When I was getting my teaching certificate in the early 80’s, I was taking a class on Exceptional Children that focused 99.99% on Special Education. There was one chapter in one book that said, “There are children that are considered gifted, but they are rare, and chances are you will never have any in your classroom.” My pre-service teacher training failed miserably in preparing me for students who were exceptionally gifted learners. The fact is that in 2014 I work in a public high school where 35% of the student population is identified as GT. That’s 800 students. How “rare” are they?

When my son was identified as highly gifted in elementary school in 1993, I was told by the principal that he was “an enigma and, frankly, we don’t know what to do with him.” Flash forward to 2014 where all of the schools in our district now have a GT Coordinator to work with students like my son. While not all personnel are trained adequately to work  with the range of gifted students, at least there is now awareness that gifted students are not “an enigma” and need something different.

When I was forming my own fledgling parent support group in the mid-90’s, I was grasping for whatever I could find in the way of resources to support our discussions. Now, we have the strong example and guidance of SENG (Supporting Emotional Needs of the Gifted) to provide a framework for parent support groups. I am now a SENG certified trainer and group facilitator in the state of Colorado. My workshops are always chock full of educators who want to learn how to best support parents of their gifted students. Parents of gifted children no longer have to hide. They are not seen as “pushy parents” as often, but rather parents who are trying to do their best raising unique children with unique needs. If you aren’t yet aware of SENG, please become familiar with this dynamic organization.

When my son was in high school and needed to take some classes at the nearby university, we had to pay full tuition. Now, there are grants and district funds to support many students whose learning needs require radical acceleration. This allows for students to learn at their own pace, and not be held back simply because of how many years old they are.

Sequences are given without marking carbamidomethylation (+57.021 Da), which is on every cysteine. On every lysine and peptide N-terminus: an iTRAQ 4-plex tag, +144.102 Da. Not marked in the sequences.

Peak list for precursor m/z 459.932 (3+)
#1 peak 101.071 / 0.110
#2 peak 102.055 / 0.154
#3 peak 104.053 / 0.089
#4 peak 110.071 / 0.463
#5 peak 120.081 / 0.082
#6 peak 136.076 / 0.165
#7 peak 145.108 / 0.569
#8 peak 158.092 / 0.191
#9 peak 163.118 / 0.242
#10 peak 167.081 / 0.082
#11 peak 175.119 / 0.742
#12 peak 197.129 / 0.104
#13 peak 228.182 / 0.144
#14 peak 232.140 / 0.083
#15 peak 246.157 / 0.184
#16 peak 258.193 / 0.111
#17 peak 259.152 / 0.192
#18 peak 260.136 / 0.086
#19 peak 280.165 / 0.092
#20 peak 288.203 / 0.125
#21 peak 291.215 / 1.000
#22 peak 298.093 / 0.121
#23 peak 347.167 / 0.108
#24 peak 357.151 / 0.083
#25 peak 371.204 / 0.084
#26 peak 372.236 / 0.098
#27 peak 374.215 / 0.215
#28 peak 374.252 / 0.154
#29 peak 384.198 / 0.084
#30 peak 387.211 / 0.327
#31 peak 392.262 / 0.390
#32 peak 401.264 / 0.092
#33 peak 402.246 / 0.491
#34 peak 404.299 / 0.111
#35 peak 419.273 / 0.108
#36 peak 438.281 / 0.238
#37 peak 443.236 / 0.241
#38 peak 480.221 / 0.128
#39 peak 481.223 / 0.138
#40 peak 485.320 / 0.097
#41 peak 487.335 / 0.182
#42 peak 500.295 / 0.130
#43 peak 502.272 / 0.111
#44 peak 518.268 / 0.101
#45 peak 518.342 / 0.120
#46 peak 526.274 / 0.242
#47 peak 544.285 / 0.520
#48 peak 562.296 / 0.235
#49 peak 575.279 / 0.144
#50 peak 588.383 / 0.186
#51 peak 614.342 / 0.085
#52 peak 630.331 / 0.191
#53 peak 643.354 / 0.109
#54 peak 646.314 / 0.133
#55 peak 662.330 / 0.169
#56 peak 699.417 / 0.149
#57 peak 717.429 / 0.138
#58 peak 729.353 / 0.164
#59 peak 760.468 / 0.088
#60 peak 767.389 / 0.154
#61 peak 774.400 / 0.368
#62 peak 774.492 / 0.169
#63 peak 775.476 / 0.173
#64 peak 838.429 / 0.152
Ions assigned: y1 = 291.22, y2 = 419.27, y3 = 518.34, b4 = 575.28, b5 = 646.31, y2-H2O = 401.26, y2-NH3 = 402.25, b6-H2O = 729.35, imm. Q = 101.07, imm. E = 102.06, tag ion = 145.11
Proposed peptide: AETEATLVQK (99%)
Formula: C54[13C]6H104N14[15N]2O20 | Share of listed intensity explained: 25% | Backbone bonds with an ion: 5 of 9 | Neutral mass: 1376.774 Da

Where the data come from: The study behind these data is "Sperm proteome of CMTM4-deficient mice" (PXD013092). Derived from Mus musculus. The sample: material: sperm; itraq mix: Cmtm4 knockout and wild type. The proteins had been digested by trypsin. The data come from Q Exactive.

It used to be believed that gifted children “could make it on their own,” that they must “stay with students their age for social reasons,” and that gifted kids “could be damaged emotionally and socially by grade skipping.” We now realize that growing up gifted is a qualitatively different experience. These students may need not only significant academic adjustments, but also increased awareness about their social and emotional uniqueness. In the 2000’s I began leading discussion groups specifically for gifted secondary school students, and gave training workshops on how other adults can lead discussion groups with their gifted students.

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Why can’t education operate like sports?

My daughter was a gifted gymnast. At gymnastics practice the girls who were more talented were selected out to be in more challenging levels, regardless of age or school grade, and were nurtured and coached through those various levels for competitions. The coaches met them where they were, and worked with the gymnasts at their own personal level, guiding them through increasingly more difficult skills. Nobody would have ever assumed that any level of those kids would “make it on their own.” Instead, the intensity of coaching ramped up as the gymnast’s skill level increased. And the gymnast’s dedication to hours in the gym was greatly accelerated in the higher level of gymnasts.

The ages of the gymnasts ranged from 8 to 16, depending on their level of skill. Their ages didn’t make any difference in their placement, but their ability levels did.  The irony of the situation has never left me. Why can’t students in classrooms be placed with others of the same ability, regardless of age, but subject specific, and devotedly coached to move forward?

We’ve come a long way since I started teaching in the 80’s, and we’ve come a long way since my children were in school in the 90’s. I celebrate the fact that there are a multitude of national, state, and local agencies and conferences that provide awareness and support to those of us who are on this journey together. We have a ways to go before gifted children get the learning opportunities and necessary adjustments that they deserve in our schools. Yet, we’ve no doubt come a long way… let’s keep moving forward together!